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Brief Encounter (Special Edition) [DVD] [1945]

Price: £12.74 & FREE Delivery in the UK. Details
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Brief Encounter (Special Edition) [DVD] [1945] + Casablanca [1942] [DVD] + Gone With The Wind [DVD] [1939]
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Product Features

  • Interactive Menus
  • In Depth Biographies
  • Stills Gallery
  • Theatrical Trailer

Product details

  • Actors: Celia Johnson, Trevor Howard, Stanley Holloway, Joyce Carey, Cyril Raymond
  • Directors: David Lean
  • Writers: David Lean, Anthony Havelock-Allan, Noel Coward, Ronald Neame
  • Producers: Anthony Havelock-Allan, Noel Coward, Ronald Neame
  • Format: PAL
  • Language: English
  • Subtitles: English
  • Subtitles For The Hearing Impaired: English
  • Region: Region 2 (This DVD may not be viewable outside Europe. Read more about DVD formats.)
  • Aspect Ratio: 4:3 - 1.33:1
  • Number of discs: 1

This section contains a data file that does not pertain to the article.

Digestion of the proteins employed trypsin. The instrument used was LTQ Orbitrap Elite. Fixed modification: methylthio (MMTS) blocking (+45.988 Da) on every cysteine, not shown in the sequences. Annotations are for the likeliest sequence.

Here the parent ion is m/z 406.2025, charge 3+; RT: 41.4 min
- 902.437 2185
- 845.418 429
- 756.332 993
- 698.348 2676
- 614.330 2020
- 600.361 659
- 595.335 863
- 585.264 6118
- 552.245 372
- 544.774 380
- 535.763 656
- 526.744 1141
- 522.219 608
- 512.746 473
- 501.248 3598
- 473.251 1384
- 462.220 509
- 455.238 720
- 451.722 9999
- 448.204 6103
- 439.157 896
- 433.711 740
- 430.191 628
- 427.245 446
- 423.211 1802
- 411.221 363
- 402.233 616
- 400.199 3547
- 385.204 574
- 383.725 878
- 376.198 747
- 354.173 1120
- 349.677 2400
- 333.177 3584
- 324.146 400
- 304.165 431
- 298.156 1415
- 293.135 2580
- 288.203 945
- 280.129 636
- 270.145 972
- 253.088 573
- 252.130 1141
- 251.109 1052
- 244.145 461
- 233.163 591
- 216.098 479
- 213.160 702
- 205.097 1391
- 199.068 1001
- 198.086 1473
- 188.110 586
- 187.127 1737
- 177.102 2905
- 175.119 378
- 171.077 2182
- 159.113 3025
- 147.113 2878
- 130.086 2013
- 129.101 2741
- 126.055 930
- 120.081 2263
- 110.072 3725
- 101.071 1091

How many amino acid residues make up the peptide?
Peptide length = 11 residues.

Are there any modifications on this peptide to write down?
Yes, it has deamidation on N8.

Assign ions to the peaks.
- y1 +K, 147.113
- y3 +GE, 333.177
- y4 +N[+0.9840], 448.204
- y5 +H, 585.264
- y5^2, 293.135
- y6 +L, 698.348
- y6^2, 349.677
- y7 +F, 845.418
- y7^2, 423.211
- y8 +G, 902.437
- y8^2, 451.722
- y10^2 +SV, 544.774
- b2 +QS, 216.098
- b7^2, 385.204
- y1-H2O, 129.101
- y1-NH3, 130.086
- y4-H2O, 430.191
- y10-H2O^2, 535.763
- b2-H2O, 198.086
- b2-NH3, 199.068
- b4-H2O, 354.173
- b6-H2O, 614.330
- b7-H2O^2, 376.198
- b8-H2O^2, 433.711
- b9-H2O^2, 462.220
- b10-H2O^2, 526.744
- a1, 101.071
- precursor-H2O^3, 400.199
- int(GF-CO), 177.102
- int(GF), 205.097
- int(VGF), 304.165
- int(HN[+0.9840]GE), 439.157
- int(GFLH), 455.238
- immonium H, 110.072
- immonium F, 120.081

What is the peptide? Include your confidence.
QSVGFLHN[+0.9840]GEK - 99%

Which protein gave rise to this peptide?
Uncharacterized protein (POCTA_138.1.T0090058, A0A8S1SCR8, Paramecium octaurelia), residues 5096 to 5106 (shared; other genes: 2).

• Classification: PG
  • Studio: ITV Studios Home Entertainment
  • DVD Release Date: 26 Sep 2008
  • Run Time: 107 minutes
  • Average Customer Review: 4.5 out of 5 stars  See all reviews (174 customer reviews)
  • ASIN: B000056MKW
  • Amazon Bestsellers Rank: 20,507 in DVD & Blu-ray (See Top 100 in DVD & Blu-ray)


Product Description

A respectable, happily married doctor (Trevor Howard) comes to the aid of an equally upstanding housewife (Celia Johnson) when a passing train blows cinder into her eye. Thus begins a tentative romance, conducted in the tearooms and railway cafe of a small English town. David Lean's classic study of a peculiarly British affair, played with straight bat and stiff-upper lip, features Rachmaninov on the soundtrack, and garnered Oscar nominations for director, screenplay and Celia Johnson. Also included is the 20-minute documentary 'A Profile of Brief Encounter'.